Saif al-Arab Gaddafi
The student tearaway. Born 1982
Killed in Nato bombing raid
Saif al-Arab was killed in a Nato bombing raid on April 30 while in the same villa as his father. The least known of Gaddafi’s children, he studied at Munich’s Technical University. He was once accused of trying to smuggle an assault rifle from Germany to Paris in a car with diplomatic plates. He was also accused of ordering an acid attack on a nightclub bouncer, after his girlfriend was thrown out a club for attempting to perform a strip-show. Iranian television reported he had been sent by his father to eastern Libya to crush the rebels and claimed he had defected to the rebels.
Libya’s Claudia Schiffer. Born 1976.
Believed to be in Algeria
Gaddafi’s daughter was dubbed the “Claudia Schiffer of North Africa” by the Arab press. She is a lawyer who joined the defence team of Saddam Hussein and helped represent Muntadhar al-Zaidi, the journalist who threw his shoes at President George W Bush in Baghdad. She heads Libya’s biggest charity and was made a UN goodwill ambassador working on HIV and women’s rights, before being stripped of the role as the civil war erupted. A Lieutenant General in the Libyan army, she warned Nato against intervention, saying: “The opposition in Iraq told the West that when you come to Iraq they will greet you with roses. Almost 10 years later they are receiving the Americans with bullets, and, believe me, the situation in Libya will be much worse.”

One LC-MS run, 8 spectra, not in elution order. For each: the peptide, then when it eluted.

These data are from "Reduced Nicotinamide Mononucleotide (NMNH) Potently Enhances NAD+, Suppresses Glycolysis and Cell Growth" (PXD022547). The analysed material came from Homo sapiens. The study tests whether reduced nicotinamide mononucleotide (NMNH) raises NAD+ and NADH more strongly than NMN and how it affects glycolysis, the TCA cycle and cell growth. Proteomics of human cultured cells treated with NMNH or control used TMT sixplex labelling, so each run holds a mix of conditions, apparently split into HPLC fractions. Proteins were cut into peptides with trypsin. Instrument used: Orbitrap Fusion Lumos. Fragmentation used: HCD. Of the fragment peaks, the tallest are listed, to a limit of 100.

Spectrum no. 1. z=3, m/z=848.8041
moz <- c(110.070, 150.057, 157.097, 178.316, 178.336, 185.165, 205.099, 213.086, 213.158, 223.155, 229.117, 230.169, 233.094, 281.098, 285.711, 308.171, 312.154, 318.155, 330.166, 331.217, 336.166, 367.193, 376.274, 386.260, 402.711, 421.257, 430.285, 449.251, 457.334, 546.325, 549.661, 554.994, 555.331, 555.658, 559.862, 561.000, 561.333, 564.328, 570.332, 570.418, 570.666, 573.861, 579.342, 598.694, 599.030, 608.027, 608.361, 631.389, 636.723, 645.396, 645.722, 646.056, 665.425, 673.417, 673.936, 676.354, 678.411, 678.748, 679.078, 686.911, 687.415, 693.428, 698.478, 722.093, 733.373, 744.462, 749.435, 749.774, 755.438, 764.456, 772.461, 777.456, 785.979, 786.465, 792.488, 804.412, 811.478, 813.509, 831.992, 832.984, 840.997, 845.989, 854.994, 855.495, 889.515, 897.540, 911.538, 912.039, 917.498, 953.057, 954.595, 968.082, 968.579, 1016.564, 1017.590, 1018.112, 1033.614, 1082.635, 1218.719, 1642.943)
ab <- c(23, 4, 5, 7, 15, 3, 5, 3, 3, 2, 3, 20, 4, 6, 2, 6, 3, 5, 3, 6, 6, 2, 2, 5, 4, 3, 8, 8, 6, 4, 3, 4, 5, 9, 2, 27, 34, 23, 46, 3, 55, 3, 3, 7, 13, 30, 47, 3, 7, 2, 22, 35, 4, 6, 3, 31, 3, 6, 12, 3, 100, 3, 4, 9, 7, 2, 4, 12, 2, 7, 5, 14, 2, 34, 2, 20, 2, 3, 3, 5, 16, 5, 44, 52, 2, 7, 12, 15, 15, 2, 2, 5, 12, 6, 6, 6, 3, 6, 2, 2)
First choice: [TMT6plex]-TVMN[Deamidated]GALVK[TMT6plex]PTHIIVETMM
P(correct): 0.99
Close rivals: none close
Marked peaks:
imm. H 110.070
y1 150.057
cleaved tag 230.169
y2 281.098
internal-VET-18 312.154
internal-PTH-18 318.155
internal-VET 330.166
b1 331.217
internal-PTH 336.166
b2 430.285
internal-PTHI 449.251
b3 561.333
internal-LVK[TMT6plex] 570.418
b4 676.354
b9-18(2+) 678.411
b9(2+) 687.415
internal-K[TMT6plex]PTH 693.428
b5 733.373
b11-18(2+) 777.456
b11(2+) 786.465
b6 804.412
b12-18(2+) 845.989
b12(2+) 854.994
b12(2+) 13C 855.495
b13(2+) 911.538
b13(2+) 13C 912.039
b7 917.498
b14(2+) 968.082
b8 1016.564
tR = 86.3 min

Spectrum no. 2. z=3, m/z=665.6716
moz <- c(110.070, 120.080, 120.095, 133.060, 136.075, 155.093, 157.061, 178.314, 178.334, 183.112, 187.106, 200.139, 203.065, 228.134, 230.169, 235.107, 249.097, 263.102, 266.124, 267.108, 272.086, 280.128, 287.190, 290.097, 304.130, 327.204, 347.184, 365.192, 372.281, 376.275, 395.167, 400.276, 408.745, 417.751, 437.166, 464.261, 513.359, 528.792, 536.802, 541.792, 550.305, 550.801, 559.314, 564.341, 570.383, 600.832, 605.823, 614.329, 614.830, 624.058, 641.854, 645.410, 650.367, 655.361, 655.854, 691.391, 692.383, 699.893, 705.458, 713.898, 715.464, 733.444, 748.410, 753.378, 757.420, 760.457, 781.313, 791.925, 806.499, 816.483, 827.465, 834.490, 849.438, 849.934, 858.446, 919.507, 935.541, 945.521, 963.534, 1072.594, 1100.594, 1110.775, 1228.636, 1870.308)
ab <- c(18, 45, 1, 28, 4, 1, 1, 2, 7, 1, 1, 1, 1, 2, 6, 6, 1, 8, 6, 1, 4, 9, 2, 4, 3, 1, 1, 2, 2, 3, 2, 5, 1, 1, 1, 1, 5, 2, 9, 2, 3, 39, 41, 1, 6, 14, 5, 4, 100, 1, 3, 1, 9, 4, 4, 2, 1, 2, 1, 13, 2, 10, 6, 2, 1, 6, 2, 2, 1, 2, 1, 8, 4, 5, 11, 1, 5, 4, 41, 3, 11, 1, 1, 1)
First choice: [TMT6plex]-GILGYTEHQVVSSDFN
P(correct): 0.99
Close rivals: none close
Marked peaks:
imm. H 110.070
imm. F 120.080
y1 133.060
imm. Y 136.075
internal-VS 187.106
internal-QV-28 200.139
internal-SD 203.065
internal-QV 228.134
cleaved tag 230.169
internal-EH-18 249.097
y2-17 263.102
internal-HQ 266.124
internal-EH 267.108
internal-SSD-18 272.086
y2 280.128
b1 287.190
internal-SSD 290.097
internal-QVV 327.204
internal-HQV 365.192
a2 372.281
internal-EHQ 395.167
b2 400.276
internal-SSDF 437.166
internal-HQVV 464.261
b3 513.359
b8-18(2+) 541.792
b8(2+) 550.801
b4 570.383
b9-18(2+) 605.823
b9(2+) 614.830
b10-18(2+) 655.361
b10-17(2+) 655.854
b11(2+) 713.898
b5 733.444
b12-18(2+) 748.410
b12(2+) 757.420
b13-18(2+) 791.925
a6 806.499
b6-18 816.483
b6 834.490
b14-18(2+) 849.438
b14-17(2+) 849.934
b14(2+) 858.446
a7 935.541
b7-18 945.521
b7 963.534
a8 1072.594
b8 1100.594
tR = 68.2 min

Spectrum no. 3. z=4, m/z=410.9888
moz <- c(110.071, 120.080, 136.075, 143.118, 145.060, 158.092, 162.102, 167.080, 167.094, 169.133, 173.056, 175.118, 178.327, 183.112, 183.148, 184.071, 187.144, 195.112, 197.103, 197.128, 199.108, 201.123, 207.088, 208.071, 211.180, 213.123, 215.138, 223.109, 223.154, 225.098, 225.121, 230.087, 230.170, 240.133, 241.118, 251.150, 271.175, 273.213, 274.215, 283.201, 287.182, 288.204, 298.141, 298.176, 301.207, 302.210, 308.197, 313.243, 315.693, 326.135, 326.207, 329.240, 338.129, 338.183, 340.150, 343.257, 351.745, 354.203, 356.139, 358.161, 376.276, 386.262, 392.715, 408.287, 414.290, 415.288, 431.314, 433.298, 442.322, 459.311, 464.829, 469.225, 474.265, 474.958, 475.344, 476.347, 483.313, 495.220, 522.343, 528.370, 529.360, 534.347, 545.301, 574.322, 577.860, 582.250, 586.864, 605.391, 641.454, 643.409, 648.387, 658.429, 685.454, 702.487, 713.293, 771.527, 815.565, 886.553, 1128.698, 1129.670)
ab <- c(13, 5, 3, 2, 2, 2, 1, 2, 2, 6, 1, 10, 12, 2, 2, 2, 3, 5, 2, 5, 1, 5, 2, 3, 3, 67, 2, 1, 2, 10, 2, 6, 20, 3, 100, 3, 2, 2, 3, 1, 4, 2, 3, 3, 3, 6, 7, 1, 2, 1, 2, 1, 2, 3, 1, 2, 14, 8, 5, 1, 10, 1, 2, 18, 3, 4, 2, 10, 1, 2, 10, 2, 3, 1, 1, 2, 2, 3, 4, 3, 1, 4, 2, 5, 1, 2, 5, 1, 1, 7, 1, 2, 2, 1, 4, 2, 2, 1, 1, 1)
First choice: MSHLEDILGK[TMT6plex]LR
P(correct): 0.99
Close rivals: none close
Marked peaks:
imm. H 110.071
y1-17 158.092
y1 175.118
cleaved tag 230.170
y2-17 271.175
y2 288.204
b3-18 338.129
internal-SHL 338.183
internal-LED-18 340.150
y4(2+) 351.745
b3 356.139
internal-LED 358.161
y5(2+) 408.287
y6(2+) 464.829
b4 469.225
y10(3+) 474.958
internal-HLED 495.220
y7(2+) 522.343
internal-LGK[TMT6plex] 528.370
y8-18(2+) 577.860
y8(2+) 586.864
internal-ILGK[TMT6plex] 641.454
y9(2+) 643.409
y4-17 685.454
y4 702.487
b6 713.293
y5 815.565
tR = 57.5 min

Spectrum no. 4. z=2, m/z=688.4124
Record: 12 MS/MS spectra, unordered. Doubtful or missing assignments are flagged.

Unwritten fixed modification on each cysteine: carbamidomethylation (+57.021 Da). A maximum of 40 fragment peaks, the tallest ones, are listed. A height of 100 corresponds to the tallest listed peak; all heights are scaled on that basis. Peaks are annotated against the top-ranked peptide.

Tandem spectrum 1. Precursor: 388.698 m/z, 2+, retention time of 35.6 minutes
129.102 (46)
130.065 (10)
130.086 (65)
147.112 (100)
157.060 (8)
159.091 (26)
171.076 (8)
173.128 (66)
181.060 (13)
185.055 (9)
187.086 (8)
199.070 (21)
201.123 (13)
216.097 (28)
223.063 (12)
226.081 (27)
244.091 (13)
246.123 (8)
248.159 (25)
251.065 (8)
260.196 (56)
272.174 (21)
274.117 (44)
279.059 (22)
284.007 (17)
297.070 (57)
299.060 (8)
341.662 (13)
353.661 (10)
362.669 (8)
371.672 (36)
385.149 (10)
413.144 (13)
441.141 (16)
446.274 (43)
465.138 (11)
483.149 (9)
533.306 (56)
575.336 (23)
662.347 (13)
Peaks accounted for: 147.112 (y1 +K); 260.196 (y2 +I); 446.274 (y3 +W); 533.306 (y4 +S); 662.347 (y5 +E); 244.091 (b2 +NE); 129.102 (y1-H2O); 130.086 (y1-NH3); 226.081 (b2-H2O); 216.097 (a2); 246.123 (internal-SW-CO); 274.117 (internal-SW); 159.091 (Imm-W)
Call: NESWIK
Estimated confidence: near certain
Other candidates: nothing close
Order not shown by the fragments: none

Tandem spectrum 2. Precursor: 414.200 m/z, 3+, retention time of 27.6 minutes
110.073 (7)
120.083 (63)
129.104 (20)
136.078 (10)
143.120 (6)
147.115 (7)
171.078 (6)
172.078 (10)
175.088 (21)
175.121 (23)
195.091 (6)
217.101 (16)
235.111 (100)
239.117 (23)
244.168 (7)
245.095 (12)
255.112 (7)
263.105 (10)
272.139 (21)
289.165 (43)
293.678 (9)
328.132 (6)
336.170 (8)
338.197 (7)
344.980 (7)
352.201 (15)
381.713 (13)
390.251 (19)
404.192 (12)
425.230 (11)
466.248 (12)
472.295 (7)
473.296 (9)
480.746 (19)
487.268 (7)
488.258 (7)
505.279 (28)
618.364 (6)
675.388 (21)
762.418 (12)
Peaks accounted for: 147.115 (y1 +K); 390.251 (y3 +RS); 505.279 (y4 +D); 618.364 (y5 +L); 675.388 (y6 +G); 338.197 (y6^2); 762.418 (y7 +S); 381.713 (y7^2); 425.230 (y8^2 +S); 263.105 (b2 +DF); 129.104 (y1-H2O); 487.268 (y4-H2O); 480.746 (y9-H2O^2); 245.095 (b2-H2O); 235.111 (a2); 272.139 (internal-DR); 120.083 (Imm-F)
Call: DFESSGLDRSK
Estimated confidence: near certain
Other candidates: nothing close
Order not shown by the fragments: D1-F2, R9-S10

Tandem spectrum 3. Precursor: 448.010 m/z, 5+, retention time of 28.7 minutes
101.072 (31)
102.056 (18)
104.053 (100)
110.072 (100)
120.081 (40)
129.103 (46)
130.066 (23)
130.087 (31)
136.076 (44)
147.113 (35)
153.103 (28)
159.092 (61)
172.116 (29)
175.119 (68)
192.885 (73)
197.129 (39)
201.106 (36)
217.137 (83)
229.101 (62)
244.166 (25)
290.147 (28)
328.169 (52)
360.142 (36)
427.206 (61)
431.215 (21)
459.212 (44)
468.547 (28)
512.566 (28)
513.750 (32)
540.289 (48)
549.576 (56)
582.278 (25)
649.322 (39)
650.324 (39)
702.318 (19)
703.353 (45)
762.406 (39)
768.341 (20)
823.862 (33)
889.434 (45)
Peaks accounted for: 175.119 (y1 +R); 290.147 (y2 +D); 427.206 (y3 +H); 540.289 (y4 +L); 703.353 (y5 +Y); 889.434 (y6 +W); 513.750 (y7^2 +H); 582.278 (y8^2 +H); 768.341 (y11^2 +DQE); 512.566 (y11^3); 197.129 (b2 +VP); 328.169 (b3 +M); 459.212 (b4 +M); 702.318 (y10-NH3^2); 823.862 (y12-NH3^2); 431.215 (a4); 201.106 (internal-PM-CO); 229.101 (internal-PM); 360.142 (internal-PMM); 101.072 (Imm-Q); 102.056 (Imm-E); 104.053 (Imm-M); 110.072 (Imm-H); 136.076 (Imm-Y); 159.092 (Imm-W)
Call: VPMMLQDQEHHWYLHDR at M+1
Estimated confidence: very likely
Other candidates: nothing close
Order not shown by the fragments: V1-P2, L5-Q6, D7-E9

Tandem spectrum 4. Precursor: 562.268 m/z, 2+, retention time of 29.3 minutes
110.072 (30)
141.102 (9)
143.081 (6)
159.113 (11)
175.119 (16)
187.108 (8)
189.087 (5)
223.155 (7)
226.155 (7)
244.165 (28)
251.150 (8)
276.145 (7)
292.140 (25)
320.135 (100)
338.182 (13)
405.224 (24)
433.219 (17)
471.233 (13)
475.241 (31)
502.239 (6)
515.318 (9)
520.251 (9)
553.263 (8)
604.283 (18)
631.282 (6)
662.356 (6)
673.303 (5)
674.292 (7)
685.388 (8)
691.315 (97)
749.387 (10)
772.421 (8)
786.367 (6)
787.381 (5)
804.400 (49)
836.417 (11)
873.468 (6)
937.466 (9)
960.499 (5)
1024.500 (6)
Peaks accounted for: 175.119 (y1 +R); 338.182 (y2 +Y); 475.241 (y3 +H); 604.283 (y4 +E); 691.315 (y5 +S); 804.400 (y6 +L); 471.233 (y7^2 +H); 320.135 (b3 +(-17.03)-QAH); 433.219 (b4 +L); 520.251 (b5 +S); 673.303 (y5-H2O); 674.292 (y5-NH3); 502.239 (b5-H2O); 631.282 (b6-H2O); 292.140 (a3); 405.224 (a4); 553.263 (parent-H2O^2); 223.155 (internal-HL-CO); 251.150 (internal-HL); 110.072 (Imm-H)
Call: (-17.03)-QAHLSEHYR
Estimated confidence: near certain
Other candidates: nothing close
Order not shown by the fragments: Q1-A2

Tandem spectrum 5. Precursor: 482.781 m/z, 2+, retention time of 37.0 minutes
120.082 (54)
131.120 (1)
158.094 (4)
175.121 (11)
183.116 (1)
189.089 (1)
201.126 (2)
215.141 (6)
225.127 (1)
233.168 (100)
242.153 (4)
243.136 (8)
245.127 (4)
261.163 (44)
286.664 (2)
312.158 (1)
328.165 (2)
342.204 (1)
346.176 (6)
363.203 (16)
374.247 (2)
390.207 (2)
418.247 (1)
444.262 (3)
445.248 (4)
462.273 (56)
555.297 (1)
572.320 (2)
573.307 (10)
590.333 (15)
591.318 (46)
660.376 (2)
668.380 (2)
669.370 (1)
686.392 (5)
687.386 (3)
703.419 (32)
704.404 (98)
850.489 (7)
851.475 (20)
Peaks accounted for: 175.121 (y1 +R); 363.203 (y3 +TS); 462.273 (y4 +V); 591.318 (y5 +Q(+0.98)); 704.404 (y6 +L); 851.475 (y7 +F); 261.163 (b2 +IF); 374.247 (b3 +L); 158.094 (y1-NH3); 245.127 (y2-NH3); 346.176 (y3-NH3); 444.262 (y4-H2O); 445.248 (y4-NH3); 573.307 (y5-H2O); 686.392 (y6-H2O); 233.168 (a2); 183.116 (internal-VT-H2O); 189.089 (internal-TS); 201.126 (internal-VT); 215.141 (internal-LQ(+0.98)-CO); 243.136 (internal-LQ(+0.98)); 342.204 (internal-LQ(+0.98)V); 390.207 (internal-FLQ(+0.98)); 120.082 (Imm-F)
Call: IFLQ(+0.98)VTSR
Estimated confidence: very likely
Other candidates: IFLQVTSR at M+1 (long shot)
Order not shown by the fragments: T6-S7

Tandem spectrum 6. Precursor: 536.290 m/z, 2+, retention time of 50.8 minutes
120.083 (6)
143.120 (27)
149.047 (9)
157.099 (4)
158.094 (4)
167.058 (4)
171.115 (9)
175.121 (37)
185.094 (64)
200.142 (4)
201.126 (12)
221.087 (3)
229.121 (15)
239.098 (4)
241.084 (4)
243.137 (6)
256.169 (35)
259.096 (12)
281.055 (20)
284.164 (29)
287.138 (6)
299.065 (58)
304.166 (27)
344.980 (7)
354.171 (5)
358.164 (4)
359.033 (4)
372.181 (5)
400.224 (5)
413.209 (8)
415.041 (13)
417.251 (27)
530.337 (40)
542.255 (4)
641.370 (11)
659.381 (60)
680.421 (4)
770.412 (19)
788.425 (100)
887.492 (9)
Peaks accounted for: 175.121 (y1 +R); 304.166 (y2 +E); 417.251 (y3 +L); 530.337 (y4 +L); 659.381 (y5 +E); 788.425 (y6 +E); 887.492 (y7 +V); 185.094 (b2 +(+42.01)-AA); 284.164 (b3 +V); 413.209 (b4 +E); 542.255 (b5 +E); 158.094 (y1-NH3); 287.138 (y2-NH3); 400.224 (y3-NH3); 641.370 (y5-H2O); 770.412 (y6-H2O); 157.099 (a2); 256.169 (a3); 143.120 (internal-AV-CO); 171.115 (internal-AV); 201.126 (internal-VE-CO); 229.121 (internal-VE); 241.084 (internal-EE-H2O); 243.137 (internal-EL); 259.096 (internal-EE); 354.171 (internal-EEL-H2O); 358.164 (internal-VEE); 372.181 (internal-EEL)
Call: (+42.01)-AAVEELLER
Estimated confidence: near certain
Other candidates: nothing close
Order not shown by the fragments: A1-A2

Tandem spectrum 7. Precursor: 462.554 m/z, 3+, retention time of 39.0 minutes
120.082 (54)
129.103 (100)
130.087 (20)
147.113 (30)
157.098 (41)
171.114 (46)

Aisha is believed to have fled to Algeria alongside her mother and brothers Mohammed and Hannibal, where has given birth to a baby girl.
The soldier. Born 1983.
Unknown, reported dead by rebels
The dictator’s youngest son leads the feared 32nd Reinforced Brigade, also known as the Khamis Brigade, of the Libyan Army. His death during the civil war has been claimed by the rebels several times, including when a Libyan airforce jet pilot flew his plane into Gaddafi’s compound in a ‘kamikaze’ attack. Yesterday rebels claimed to have found his body alongside that of al-Senussi, the regime’s intelligence chief.
He suffered head injuries aged three during the 1986 US bombing of Libya in response to the Berlin discotheque bombing. He was expelled from his MBA course at IE Business School, Madrid, earlier this year, because of his role in the attacks on Libyan protestors. Just before the uprising he spent four weeks in the US as part of an internship with AECOM, a global infrastructure company, and toured US ports and military facilities. The company claimed the US government had approved the plan and offered advice; the State department denied any role in planning or paying for the trip.
The adopted daughter
Reported killed in Nato bombing in 1986; rumoured alive
The tyrant’s adopted daughter was reported to have been killed during the 1986 US bombing. But this month the Daily Telegraph uncovered papers in the Libyan embassy in London suggesting that she has been given medical treatment by British doctors. German papers newspaper have reported she is alive, working as a doctor and regularly travels to
Source Telegraph.co.uk By Matthew Holehouse